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  5. "Завтра утром я буду варить к…

"Завтра утром я буду варить кашу."

Translation:Tomorrow morning I will cook porridge.

March 29, 2016



What's the different between варить and готовить?


"варить" means to boil (to cook something using hot liquids) and "готовить" is just general cooking.


And what is the difference between "варить" and "сварить"?


incomplete vs complete


So using варить или готовить is basically the same, being that the first is more specific, correct?


Well you don't варишь an omelette or a cake:) but it works other way round, everything that you варишь, you готовишь.


And technically you don't boil porridge....it will stick to the pan !


So, how do you cook it, if you don't boil it?


готовить also means prepare, do (your homework), get (sombody or something) ready (for some event)


So, then Duolingo was wrong to mark "Tomorrow I will boil porridge." as incorrect?


I am not sure they say so in English. Verb usage patterns in Russian and English are often very different.


Yeah, if I was explaining to someone how to cook porridge, I would probably tell them to simmer it. A simmer is a light/slow boil. However other grains are different to oats and some probably do require a hard/fast boil.

This interpretation of the sentence seems implausible not because you could never 'boil' porridge, but because the speaker is talking about a general, future plan, not an immediate and specific cooking method. We don't tend to use specific method-verbs to express the general concept of 'making', 'preparing' or 'cooking' food.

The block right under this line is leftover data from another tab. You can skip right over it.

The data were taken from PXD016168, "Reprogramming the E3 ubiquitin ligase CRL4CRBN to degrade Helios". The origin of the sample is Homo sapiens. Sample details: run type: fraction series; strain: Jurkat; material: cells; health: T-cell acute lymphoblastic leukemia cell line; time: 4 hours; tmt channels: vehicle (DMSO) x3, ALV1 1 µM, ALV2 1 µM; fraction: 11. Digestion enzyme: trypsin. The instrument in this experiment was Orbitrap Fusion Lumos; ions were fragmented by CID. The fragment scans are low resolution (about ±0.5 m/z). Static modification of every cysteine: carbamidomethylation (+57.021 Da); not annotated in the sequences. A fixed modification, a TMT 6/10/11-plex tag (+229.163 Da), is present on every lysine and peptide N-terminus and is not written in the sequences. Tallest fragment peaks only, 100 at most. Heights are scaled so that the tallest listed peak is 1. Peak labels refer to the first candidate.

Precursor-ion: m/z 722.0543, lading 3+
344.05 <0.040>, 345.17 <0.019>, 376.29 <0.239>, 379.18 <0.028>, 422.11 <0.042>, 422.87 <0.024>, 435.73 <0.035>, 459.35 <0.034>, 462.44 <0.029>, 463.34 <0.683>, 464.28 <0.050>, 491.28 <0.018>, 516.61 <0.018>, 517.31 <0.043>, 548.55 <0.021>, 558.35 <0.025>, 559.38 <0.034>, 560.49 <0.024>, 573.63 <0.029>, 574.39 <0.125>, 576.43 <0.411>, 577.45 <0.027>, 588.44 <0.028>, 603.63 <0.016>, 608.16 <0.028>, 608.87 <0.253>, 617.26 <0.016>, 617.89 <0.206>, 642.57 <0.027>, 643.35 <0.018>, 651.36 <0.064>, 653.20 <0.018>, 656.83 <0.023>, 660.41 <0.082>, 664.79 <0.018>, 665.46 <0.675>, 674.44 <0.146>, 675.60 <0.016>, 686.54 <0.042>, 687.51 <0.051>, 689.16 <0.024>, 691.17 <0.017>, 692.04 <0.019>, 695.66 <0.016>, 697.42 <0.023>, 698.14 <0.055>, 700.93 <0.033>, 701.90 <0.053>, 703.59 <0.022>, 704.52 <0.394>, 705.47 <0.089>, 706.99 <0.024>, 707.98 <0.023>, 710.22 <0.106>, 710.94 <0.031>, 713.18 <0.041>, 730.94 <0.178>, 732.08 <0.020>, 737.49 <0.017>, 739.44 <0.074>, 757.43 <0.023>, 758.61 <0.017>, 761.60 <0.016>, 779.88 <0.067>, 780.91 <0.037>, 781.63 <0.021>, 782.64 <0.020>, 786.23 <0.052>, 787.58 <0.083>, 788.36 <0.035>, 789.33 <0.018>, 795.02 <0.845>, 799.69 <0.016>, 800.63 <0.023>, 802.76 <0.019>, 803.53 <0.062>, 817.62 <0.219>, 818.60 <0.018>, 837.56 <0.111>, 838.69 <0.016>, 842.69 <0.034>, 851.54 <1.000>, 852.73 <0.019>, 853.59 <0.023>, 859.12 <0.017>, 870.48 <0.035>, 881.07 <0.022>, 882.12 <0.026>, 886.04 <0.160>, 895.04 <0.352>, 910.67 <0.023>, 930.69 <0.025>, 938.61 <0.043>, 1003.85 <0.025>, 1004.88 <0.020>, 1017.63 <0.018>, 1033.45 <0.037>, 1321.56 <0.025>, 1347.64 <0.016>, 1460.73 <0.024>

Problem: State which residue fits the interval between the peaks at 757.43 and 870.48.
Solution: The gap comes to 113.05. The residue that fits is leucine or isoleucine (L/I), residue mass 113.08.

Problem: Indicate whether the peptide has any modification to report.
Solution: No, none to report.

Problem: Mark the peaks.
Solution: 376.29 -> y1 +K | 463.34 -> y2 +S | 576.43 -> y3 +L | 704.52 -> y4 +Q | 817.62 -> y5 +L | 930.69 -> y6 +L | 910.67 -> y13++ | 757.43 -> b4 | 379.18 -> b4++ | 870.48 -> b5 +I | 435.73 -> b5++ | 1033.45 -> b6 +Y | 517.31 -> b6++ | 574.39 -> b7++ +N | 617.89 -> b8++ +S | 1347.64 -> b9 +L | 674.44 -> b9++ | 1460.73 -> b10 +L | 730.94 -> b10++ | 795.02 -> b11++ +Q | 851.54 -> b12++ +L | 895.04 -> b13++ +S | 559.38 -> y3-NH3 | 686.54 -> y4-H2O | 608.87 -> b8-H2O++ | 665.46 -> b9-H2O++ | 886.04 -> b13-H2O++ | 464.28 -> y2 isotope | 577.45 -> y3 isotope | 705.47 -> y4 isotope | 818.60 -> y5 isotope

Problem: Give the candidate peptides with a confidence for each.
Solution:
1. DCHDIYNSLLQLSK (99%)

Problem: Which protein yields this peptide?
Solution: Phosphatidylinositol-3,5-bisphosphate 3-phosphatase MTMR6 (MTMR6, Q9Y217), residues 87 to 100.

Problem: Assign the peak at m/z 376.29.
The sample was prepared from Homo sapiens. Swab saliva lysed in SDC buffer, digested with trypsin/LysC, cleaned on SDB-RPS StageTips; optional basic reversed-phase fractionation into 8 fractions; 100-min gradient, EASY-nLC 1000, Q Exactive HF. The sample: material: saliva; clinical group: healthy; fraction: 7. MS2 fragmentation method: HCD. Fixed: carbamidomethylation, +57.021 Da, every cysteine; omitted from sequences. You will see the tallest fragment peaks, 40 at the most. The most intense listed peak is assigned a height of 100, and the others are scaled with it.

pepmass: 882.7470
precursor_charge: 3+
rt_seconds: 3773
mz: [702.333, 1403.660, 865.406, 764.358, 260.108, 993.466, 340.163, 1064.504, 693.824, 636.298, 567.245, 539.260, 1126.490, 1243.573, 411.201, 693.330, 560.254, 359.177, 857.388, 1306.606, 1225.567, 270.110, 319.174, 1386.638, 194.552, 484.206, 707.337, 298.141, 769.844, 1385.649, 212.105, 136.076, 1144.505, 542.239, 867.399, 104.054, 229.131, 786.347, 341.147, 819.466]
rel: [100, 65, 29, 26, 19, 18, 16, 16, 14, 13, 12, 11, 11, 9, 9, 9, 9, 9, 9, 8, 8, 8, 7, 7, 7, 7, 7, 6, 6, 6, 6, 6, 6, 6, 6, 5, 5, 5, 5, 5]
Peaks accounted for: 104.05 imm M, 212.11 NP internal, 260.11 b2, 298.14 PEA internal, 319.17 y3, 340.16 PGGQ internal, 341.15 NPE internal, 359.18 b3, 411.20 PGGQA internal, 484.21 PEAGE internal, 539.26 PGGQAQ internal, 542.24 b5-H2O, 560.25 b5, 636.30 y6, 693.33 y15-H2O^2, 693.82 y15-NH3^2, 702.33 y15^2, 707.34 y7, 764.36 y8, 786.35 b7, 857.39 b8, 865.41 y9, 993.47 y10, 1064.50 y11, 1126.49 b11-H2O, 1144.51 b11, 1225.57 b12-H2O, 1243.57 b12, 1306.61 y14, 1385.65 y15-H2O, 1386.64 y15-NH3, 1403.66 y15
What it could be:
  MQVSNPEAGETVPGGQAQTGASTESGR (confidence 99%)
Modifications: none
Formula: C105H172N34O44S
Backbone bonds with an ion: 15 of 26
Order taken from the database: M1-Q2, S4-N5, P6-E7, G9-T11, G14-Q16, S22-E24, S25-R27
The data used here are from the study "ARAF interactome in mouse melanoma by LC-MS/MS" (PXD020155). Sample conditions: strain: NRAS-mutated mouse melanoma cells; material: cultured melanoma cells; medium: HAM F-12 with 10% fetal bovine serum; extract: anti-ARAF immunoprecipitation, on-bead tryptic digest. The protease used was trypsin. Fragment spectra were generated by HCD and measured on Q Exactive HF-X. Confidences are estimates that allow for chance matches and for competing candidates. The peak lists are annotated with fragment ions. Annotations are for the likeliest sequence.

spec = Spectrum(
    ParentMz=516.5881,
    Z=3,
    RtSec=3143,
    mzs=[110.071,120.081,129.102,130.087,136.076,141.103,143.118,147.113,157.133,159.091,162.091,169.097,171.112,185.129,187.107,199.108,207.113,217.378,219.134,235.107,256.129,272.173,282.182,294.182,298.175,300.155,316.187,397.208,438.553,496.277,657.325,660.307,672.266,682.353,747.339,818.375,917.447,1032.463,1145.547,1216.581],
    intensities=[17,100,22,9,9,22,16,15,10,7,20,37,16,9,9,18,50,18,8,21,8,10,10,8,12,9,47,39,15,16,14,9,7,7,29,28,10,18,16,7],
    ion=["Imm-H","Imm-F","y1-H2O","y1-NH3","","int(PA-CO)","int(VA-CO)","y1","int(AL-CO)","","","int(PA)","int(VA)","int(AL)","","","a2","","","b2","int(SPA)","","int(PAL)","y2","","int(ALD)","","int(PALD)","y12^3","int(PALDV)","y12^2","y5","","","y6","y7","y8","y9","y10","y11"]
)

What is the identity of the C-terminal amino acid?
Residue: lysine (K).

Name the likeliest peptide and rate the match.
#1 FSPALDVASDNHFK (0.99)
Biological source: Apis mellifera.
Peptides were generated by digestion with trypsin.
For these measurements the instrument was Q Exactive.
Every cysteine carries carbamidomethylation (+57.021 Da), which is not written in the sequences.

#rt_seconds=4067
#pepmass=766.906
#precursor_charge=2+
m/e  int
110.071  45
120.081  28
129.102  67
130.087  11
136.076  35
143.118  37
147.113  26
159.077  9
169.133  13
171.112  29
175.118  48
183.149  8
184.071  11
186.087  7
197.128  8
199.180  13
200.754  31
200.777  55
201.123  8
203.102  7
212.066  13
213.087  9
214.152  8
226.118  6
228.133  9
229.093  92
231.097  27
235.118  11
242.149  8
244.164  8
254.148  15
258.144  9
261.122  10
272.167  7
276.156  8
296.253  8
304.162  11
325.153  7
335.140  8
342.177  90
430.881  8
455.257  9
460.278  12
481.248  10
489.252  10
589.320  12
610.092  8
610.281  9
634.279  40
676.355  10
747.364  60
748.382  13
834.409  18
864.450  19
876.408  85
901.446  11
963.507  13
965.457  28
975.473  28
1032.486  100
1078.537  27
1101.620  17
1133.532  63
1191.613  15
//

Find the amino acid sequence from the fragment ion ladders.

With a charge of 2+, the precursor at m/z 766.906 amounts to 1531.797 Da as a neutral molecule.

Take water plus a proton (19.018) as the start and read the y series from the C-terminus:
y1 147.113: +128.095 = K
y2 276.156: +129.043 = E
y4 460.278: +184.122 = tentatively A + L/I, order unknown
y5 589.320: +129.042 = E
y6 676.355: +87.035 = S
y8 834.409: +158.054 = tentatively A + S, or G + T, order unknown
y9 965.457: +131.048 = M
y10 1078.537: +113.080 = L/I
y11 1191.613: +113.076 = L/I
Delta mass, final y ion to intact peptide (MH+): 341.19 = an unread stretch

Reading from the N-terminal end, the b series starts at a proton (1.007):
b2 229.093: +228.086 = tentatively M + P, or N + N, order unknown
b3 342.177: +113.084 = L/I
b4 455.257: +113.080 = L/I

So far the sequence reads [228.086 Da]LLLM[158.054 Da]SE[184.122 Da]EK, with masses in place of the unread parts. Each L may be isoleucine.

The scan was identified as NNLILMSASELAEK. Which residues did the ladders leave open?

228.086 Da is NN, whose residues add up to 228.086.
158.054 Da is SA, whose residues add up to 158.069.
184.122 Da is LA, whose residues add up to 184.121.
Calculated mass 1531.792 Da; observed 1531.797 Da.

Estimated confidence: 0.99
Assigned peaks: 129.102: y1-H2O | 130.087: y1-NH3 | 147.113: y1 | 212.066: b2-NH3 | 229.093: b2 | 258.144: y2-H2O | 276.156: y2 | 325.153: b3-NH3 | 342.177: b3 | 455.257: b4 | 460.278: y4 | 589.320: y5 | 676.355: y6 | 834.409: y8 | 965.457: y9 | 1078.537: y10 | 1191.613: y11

I've never heard of boiling porridge. You boil oatmeal or some other cereal to make porridge. Porridge is a final product.


Once the liquid and grains (oats) are combined in the pan, there's no problem in referring to the whole thing as porridge. Compare to the idea of 'kneading bread', even though we are really kneading [bread] dough.


And yet it didn't accept boil...


Well, it shouldn’t, given that the Russian sentence is not just about boiling water or any other liquid — it is about making porridge/kasha.


Why not perfective? Isn’t “tomorrow morning" pretty single and specific for “Завтра утром я сварю кашу” ?


Both can be used; the choice depends on what you want to say. You should use the imperfective (буду варить) if you share your plans for tomorrow (cf. the English "I'm going to make"/ "I'm making"), but if you want to inform people of your spontaneous decision or promise somebody to make porridge, then you need the perfective verb (сварю).


Isn't it assumed that making porridge is an action that will be completed, though? Wouldn't буду варить only apply to a very specific scenario? Let's suppose that every Thursday morning I grab an energy drink in lieu of breakfast and join my neighbor on a jog before work. Then, one Wednesday night, I call him to inform him that I can't make it -- "tomorrow morning I will be cooking porridge [i.e. while you are out jogging]."


Буду варить is required for answering the question "What will you be cooking for breakfast TOMORROW?" In the case of 'I am going to make porridge' one can use either сварю or буду варить. The latter is used when the speaker is not sure she or he can cope with the task.


All this time. сварит, one of the first Russian verbs I've learned on Duo - turns out to be the perfective form of варит ... mind blown.


Is it wrong to say "the porridge"?


No, it isn’t. To render the definite meaning you just need to emphasize «утром» and leave «каша» free of inflections.


DL thinks it is wrong, but what would they know?


Still not accepted


Because варить is imperfective, is there a reason we cannot say "I will be cooking porridge tomorrow morning."? It wasn't accepted.


Absolutely no reason. In fact, “I will be cooking porridge tomorrow morning” is the best translation of the given Russian sentence.


Ok, thank you. I did report it at the time.


'Tomorrow morning I'll be cooking porridge' is also correct! Please, fix it up!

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